Mr. Vivanco also criticized the role General Velasco will play. Some American officials have been prodding Colombian President Alvaro Uribe to fire Mr. Velasco because of the air force's role in the 1998 bombing of the village of Santo Domingo, in which 18 civilians were killed. Washington has already banned aid to the air force unit responsible for the bombing, arguing that it stalled an investigation into the attack.

American officials say the policy cuts out the short cuts and improvisation that a State Department report found had contributed to the accidental shoot down in Peru.

The air interdiction program began in Peru in 1995 and quickly had a crucial effect in the drug war in the Andes, where most of the world's cocaine is produced.

Drug traffickers had long been using small private planes to ferry coca paste, the main ingredient for cocaine, from Peru to the Colombian jungle labs that manufacture cocaine. About 40 planes were shot or forced down and others were seized on the ground, leading traffickers to increasingly shift to ground or river transportation.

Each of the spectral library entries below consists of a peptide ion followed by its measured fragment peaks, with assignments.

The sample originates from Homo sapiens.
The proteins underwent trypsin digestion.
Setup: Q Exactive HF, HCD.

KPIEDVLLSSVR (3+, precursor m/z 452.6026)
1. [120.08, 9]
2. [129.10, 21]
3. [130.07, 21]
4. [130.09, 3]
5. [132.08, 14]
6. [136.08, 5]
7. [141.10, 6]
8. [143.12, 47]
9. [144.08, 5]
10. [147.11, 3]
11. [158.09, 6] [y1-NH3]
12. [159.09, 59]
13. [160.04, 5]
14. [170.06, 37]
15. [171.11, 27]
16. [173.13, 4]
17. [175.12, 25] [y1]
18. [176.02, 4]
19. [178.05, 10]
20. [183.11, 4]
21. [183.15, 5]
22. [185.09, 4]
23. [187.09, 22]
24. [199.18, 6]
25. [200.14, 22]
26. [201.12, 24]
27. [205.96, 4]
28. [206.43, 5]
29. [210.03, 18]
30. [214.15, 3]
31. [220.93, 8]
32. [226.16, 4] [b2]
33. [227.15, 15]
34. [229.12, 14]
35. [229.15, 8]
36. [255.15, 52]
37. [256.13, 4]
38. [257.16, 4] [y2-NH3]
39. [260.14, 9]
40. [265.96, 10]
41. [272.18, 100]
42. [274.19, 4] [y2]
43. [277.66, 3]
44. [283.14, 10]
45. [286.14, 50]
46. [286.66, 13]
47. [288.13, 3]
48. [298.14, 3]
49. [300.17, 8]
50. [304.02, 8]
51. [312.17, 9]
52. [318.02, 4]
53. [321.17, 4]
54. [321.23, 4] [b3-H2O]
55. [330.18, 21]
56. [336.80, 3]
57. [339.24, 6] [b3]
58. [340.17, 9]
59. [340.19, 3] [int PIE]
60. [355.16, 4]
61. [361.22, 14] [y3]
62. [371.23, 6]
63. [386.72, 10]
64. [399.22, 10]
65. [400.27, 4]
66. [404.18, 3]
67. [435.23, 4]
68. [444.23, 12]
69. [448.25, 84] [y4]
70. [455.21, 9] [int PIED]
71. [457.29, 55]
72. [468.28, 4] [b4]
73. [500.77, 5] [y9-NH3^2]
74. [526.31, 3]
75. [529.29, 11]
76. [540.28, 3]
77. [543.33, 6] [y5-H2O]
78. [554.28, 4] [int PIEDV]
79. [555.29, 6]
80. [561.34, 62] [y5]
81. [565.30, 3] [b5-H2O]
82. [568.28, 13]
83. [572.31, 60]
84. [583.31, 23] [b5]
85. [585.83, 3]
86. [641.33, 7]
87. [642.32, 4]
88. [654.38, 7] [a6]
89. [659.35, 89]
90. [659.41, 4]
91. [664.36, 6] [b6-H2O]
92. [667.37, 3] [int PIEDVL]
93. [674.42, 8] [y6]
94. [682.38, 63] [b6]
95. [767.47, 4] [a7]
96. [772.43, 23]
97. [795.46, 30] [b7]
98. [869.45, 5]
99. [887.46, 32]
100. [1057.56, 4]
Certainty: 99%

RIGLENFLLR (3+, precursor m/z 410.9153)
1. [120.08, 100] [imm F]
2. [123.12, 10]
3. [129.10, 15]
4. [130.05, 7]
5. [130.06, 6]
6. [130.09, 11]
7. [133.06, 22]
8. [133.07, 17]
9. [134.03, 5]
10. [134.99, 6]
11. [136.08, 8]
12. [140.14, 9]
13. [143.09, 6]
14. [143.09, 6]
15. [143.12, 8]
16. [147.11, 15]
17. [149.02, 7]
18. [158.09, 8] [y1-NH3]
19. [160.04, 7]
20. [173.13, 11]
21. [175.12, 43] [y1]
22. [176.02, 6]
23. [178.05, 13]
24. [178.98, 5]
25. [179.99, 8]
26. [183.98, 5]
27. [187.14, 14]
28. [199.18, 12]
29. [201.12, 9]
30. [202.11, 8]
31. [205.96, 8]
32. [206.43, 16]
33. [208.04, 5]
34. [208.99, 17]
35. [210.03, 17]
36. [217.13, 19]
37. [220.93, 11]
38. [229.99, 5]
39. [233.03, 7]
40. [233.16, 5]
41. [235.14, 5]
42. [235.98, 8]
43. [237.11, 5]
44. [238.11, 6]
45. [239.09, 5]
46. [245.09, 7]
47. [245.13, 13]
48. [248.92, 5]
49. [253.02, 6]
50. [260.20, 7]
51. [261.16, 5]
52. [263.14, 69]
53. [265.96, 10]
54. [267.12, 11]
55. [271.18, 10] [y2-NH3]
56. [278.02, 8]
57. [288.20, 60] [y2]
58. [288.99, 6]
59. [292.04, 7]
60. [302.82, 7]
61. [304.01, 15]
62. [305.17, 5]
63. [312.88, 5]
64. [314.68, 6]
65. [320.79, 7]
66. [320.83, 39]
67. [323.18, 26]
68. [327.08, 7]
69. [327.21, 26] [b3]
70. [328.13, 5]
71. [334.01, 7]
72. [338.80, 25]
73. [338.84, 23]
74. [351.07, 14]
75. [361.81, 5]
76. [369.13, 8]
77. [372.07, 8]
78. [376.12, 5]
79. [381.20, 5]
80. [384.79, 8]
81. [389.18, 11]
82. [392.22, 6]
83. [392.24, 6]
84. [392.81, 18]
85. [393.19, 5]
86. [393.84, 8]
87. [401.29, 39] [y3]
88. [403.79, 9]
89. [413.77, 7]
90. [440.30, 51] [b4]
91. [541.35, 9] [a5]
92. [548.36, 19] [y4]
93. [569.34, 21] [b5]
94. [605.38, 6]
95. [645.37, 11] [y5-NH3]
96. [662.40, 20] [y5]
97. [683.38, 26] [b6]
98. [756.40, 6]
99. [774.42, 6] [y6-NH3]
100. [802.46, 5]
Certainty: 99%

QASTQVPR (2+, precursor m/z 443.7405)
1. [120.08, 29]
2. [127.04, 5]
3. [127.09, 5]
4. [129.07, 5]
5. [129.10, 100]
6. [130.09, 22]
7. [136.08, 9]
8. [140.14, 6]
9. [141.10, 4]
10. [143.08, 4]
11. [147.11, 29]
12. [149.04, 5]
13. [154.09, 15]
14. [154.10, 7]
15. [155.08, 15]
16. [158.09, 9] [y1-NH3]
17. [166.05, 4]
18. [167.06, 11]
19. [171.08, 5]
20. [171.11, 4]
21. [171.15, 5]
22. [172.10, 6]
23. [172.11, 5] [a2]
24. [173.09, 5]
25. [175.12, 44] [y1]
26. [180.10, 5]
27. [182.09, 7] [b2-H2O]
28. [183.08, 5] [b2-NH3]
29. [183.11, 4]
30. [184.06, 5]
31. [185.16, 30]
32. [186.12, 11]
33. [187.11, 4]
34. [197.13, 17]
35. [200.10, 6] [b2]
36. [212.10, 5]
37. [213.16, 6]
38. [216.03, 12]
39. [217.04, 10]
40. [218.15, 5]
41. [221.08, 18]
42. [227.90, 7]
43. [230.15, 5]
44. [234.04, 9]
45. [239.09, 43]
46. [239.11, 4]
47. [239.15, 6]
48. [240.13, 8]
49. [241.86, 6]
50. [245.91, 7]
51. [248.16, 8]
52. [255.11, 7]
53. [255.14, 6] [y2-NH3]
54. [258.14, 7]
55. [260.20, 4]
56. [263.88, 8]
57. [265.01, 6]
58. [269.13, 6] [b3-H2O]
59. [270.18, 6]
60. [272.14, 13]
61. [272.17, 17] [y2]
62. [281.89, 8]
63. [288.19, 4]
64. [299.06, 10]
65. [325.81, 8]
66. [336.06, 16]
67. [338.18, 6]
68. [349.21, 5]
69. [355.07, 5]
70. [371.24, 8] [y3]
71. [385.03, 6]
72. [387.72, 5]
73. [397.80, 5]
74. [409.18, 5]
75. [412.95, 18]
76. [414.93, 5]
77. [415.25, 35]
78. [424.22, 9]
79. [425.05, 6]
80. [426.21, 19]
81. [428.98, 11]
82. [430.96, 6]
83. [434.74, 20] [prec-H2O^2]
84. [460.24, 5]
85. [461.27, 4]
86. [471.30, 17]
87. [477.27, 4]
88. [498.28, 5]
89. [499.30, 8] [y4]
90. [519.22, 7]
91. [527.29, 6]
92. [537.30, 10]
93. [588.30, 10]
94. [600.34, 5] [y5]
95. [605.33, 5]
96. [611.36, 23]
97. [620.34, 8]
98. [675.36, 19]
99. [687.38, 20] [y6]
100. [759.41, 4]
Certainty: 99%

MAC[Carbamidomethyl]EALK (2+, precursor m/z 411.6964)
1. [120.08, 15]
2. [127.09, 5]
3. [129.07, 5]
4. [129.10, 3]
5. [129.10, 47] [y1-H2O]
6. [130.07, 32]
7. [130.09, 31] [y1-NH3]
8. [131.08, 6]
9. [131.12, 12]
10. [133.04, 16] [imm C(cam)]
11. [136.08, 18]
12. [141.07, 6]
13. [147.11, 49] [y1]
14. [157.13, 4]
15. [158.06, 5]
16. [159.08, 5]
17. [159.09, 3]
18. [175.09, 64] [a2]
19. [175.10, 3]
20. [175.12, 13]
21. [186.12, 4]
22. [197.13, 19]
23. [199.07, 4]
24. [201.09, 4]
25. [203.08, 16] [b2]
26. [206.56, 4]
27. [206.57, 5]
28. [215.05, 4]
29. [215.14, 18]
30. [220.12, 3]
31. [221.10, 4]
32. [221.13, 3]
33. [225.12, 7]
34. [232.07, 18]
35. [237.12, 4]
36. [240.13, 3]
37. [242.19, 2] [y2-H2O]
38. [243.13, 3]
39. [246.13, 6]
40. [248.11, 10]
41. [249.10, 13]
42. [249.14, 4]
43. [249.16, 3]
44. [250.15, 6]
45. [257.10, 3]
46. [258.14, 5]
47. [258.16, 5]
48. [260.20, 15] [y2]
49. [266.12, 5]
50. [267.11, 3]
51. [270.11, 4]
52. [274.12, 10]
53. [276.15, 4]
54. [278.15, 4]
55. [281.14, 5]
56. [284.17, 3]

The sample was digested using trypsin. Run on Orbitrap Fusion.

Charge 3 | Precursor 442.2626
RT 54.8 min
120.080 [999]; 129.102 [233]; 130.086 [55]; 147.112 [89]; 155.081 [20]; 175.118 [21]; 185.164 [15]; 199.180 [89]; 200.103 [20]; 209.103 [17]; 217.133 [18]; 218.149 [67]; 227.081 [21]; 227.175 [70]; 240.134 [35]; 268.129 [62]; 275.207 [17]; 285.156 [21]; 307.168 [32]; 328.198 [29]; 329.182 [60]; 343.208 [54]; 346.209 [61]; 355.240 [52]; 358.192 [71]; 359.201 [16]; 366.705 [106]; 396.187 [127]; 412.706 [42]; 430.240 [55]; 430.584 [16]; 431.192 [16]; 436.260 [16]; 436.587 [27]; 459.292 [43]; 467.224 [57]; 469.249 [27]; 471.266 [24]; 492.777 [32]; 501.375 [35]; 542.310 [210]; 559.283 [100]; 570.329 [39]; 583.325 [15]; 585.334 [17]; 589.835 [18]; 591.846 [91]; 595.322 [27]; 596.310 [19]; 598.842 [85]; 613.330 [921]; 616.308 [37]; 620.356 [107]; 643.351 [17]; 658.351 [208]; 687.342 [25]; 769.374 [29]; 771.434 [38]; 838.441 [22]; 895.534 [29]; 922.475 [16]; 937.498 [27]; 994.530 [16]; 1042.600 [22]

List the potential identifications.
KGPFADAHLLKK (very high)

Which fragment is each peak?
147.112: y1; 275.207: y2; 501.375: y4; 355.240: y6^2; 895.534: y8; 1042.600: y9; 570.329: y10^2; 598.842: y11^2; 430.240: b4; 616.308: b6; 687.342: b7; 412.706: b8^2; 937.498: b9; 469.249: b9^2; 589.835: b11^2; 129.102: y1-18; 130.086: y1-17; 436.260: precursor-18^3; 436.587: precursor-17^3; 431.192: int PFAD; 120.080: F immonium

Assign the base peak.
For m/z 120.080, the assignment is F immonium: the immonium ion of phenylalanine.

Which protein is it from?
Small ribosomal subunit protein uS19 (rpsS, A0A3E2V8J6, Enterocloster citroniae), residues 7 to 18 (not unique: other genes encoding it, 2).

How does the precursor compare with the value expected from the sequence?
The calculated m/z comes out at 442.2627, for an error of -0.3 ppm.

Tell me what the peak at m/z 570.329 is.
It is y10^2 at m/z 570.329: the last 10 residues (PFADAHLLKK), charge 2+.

But on April 20, 2001, a Peruvian intercepter jet shot down a plane carrying a group of American missionaries. Veronica Bowers and her baby daughter, Charity, were killed. Her husband, James, and their son, Cory, survived. The pilot, Kevin Donaldson, though wounded, managed to crash land the plane.

The shootdown raised serious questions about the safeguards in place to prevent accidental downings and deeply concerned American officials about future lawsuits, said officials familiar with the policy.

``They wanted to make sure that the thing was put together to protect them,'' said Phillip McLean, a former deputy assistant secretary of state for South America who helped negotiate the shoot down policy with Peru in the mid-1990's. ``The Peruvian thing was a terrible event. People were shocked.''

Mr. Vivanco, though, said the fear of lawsuits has led American officials to shift more of the responsibility to Colombia. Indeed, the American official stressed that the Colombian government, not the United States, would oversee the program.

``The U.S. knows for sure that they cannot protect themselves from domestic litigation,'' said Mr. Vivanco. ``The hope is that nobody, not a U.S. agency or U.S. personnel, will become liable if something happens here.''